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From the ashes of the writer's strike, another stoppage looms

Pretty much the worst thing thatcould happen to the TV industry right now is another strike of keytalent, but just such a catastrophe has been looming since before thewriters effectively shot the kneecaps out of the 2007-08 season


STRUCK DUMB: THE SEQUEL: Pretty much the worst thing that could happen to the TV industry right now is another strike of key talent, but just such a catastrophe has been looming since before the writers effectively shot the kneecaps out of the 2007-08 season with their winterlong walk-out. The pair of unions that represent Hollywood’s acting talent have been mumbling about a strike for months now, sounding not unlike the guy in Office Space who threatened to burn the office down if he doesn’t get his stapler back. According to a story in yesterday’s USA Today, the lesser of the two unions – the American Federation of Television and Radio Artists – has reached a tentative deal with the representatives of the producers, the sticking point being the same one that flared up into the writers’ strike: fees for streamed and downloaded internet content.

The deal affects “a handful of prime-time TV shows such as Curb Your Enthusiasm” and “will last through June 2011 if it is approved AFTRA's national board and ratified by members.” While I’m glad that Larry David is clear to work through into the next decade, the fact that this was the biggest show that AFTRA could claim success for gives you some idea how important restarting negotiations with the Screen Actors Guild are if a strike turns fall 2008 into the season where everyone breaks down and buys a Blu-ray player.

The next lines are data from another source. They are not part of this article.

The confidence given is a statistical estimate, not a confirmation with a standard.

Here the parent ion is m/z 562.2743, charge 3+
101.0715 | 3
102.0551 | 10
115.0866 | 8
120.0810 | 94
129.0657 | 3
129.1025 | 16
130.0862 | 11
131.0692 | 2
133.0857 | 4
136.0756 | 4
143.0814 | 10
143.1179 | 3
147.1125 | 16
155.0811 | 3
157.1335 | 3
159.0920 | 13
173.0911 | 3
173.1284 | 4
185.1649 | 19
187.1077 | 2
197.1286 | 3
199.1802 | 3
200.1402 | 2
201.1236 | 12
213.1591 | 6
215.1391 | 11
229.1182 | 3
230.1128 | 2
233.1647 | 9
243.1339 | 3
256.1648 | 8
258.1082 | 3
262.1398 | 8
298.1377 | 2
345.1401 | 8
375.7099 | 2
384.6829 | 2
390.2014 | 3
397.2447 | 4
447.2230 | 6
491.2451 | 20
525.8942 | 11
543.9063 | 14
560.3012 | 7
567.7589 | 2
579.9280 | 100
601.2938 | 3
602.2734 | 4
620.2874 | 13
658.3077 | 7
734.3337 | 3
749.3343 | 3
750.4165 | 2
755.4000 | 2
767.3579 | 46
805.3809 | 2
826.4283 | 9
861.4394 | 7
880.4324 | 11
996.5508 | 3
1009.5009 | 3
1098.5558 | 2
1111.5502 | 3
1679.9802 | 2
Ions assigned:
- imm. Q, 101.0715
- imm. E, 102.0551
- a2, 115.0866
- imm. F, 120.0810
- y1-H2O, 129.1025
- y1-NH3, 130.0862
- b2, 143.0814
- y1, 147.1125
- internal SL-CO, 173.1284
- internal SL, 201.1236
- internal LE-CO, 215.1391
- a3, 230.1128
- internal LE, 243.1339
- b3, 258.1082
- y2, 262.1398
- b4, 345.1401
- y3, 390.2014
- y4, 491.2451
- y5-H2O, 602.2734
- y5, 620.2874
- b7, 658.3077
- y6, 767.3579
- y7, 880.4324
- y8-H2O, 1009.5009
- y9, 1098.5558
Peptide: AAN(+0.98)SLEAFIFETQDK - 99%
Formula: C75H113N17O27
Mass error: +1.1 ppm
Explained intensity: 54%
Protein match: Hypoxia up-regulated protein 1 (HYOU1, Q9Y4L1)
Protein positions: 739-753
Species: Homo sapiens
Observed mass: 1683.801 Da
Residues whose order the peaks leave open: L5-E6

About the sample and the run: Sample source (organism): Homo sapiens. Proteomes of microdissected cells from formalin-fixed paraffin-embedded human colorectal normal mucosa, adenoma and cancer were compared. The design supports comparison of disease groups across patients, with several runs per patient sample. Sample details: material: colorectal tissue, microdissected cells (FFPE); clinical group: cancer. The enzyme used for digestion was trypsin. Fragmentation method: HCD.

After the rich, velvety goodness that was the writers’ strike, I’m anticipating another body blow to primetime with an avidity that verges on indecent. The sclerotic business television business model has to crumble sooner or later, but it’ll get on with it a bit more sharpish with a little of what management guru types call “creative destruction.” The best case scenario is that business as usual will be postponed so long that Fox will have to cast the children of the current stars of 24 to paper over the show’s long hiatus, while selling the show as a bulk-purchase download – the full season for just 24 bucks, with bonus webisodes and commentary tracks available with every new cellphone contract or renewal.

YOU KNOW WHAT I THINK?: The New York Times reported yesterday that TiVo – still struggling for market share even though its very name has become a verb – has struck a deal with the Chicago Tribune that will allow subscribers to access the recommendations of the paper’s TV critic, Maureen Ryan, and have their machine automatically download them. The service will only be available for the roughly 100,000 TiVo subscribers in the Chicago area, and the managing editor of the paper wistfully opined that “maybe we’ll get a few people to do the unthinkable and subscribe to the newspaper.”

Hell, I’m willing to offer the same basic service without a TiVo subscription – or even the use of a PVR. Just to get you started: a)turn off your TV; b) crack open a beer; c) practice your tuba playing on the front lawn; d) chuck rocks at the neighbours’ kids; e) the beer thing again; f) recite loudly from dirty limerick book in comical accents; g) beer thing; h) do not resist arrest. There – a whole evening killed, and commercial-free, to boot!

 
 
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